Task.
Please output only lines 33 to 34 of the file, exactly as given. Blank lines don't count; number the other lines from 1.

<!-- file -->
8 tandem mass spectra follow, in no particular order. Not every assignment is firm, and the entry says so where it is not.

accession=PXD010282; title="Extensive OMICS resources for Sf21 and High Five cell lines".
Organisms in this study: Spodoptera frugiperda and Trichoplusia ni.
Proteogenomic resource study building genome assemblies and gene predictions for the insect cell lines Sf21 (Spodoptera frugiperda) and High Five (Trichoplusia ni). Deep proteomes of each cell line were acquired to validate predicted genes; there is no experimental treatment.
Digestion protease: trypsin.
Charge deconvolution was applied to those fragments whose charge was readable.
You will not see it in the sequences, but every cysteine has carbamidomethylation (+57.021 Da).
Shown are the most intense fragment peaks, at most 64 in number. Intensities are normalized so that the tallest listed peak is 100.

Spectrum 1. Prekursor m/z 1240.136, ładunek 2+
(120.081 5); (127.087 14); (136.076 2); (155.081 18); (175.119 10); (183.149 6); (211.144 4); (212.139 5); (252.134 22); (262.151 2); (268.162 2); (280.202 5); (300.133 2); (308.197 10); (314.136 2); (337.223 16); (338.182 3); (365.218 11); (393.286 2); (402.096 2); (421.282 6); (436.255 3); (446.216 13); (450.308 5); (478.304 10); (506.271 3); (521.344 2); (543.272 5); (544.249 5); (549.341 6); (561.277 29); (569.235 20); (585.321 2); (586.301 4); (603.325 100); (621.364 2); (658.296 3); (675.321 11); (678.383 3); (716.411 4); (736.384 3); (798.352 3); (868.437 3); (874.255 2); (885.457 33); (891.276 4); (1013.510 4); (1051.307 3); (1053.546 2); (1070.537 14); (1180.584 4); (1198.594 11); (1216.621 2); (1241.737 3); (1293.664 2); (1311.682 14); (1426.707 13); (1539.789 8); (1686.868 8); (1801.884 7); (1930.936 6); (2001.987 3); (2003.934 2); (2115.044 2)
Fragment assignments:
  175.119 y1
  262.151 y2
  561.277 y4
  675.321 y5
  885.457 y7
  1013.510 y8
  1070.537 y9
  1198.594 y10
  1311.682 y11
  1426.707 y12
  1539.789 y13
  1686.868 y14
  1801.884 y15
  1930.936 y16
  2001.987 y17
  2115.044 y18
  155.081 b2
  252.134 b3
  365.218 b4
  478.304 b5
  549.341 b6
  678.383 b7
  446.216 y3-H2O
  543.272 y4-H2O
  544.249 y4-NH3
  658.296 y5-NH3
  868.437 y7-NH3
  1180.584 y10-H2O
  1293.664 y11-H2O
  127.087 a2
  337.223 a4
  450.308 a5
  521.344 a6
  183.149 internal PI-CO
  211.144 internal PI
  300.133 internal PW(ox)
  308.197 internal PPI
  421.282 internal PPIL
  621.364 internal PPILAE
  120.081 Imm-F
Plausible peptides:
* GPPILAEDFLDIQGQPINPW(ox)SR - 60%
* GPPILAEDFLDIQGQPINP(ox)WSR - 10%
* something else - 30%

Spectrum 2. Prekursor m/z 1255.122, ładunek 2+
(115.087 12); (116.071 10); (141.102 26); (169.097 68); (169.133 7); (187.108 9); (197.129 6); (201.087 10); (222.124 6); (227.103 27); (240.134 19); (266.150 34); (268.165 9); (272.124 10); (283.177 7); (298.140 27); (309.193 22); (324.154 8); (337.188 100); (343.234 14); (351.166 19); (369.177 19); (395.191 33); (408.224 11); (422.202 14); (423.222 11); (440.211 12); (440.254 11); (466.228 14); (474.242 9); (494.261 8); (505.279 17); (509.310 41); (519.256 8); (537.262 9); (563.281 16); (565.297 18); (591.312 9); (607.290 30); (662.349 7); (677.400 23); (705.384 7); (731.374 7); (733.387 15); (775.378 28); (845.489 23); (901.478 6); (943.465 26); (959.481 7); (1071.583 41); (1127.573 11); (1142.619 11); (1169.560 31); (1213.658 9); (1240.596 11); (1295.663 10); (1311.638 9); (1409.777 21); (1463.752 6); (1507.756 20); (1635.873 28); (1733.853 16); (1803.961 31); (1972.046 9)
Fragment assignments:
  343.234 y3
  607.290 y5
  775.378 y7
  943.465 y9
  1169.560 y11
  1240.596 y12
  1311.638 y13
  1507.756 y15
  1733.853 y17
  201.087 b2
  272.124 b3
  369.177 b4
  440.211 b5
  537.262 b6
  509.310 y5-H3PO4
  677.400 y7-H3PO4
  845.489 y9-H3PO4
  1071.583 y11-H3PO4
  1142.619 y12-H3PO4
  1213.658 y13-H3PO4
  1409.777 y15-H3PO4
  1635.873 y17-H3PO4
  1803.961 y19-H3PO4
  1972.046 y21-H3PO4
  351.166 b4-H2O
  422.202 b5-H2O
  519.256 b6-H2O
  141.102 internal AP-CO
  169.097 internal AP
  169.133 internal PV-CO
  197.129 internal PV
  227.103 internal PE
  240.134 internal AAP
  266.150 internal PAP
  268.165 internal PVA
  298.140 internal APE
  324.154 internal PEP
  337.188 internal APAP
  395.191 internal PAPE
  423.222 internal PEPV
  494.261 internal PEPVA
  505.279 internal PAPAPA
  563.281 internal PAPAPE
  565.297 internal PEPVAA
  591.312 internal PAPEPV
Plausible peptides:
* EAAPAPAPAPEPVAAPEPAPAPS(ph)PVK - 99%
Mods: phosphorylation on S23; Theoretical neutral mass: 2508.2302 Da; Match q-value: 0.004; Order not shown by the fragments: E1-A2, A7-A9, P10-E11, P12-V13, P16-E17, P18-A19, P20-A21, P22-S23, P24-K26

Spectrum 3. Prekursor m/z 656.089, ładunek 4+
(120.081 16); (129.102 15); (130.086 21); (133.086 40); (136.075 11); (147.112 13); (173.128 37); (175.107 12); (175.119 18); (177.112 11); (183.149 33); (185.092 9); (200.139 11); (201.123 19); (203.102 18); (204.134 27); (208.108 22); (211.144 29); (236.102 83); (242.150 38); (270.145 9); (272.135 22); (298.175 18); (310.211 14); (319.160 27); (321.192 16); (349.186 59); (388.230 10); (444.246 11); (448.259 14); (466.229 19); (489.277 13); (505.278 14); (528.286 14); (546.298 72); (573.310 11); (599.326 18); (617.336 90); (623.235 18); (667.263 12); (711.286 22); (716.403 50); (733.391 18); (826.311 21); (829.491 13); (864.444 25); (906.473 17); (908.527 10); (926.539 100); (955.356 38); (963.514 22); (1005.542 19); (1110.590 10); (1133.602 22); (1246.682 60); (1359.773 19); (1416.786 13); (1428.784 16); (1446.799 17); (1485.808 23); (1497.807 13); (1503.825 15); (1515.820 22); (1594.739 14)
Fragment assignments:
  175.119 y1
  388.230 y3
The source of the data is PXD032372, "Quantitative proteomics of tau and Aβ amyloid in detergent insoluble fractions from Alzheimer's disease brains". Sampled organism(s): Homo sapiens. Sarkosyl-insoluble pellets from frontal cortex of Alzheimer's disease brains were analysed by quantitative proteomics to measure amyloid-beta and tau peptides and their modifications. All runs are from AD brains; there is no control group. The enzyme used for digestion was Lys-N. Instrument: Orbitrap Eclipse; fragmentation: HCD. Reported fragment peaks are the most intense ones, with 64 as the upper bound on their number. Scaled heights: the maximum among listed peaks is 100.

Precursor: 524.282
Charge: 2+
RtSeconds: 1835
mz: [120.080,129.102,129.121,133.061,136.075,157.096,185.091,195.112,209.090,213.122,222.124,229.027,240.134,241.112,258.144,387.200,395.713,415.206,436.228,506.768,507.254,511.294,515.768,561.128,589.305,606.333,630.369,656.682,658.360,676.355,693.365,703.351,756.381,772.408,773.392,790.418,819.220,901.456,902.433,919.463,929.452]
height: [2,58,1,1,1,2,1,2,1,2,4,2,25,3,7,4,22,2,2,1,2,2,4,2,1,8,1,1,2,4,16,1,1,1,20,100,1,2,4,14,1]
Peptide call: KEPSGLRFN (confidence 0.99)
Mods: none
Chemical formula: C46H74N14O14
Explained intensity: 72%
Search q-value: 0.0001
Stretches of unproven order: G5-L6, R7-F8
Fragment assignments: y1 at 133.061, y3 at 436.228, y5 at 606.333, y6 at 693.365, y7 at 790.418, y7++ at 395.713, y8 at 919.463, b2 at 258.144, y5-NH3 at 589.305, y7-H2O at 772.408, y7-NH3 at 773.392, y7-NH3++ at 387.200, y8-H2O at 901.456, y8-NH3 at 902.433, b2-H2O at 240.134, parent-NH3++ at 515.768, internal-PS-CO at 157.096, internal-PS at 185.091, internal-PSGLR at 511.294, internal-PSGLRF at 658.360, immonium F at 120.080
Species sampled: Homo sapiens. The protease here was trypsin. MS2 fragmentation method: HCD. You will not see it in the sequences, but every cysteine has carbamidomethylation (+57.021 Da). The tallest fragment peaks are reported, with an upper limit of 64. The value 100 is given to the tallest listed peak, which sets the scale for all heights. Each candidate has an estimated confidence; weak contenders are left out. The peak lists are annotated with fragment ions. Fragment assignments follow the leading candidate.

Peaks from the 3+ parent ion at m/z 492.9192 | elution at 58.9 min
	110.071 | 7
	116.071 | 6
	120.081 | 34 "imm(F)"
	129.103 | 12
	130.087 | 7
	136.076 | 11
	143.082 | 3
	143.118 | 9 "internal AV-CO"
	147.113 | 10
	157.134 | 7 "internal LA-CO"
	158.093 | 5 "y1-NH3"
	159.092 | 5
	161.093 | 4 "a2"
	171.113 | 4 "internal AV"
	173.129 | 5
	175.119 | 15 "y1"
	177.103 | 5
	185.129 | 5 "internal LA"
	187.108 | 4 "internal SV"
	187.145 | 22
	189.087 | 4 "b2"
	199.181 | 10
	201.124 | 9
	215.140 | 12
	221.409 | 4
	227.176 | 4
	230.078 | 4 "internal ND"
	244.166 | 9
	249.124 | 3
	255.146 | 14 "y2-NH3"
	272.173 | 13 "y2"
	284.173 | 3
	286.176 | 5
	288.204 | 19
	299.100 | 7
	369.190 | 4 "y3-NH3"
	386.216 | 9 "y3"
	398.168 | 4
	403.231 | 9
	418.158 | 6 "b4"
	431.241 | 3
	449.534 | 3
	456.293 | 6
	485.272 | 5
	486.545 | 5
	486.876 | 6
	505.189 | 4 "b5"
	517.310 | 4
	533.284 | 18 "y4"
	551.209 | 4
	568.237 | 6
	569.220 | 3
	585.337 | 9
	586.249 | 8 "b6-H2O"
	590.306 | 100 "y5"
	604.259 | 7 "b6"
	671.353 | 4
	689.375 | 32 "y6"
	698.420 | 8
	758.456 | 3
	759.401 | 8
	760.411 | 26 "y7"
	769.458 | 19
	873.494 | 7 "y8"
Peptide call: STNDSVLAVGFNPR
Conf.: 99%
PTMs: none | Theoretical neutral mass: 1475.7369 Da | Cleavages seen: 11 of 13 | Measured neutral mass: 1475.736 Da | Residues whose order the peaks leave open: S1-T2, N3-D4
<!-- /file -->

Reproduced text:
  678.383 b7
  446.216 y3-H2O